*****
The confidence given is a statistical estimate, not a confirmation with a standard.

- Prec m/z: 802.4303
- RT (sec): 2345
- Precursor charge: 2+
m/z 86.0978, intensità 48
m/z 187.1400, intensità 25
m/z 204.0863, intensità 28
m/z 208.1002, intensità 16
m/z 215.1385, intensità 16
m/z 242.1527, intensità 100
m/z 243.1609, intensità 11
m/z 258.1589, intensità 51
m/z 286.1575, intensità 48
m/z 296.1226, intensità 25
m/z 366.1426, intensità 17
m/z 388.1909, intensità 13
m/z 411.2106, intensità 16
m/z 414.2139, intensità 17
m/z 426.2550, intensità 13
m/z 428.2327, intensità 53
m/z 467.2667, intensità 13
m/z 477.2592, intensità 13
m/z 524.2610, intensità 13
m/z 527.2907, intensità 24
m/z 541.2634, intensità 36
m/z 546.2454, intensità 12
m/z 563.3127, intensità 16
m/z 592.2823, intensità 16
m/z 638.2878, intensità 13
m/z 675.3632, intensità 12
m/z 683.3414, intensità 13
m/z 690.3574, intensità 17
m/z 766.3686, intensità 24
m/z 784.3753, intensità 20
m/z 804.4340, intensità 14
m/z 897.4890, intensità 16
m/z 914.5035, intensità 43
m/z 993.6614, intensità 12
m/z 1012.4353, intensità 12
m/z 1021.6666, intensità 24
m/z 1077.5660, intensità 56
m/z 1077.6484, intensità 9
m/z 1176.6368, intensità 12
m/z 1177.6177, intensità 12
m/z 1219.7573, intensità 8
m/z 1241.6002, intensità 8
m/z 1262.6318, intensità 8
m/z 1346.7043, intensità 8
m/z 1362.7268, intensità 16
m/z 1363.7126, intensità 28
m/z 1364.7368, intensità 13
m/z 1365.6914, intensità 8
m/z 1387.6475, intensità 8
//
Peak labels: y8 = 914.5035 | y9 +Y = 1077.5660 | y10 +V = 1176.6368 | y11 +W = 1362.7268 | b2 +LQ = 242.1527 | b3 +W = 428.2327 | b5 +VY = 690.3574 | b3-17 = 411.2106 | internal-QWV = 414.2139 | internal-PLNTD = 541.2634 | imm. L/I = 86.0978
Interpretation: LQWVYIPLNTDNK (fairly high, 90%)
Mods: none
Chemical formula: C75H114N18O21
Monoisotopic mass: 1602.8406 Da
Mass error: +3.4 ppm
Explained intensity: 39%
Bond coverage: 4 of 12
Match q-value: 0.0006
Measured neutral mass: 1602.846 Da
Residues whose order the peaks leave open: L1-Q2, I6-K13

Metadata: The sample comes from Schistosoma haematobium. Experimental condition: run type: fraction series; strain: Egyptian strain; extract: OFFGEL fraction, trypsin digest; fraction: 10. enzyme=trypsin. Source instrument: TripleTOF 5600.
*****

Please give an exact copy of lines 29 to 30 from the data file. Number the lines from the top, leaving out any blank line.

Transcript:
m/z 638.2878, intensità 13
m/z 675.3632, intensità 12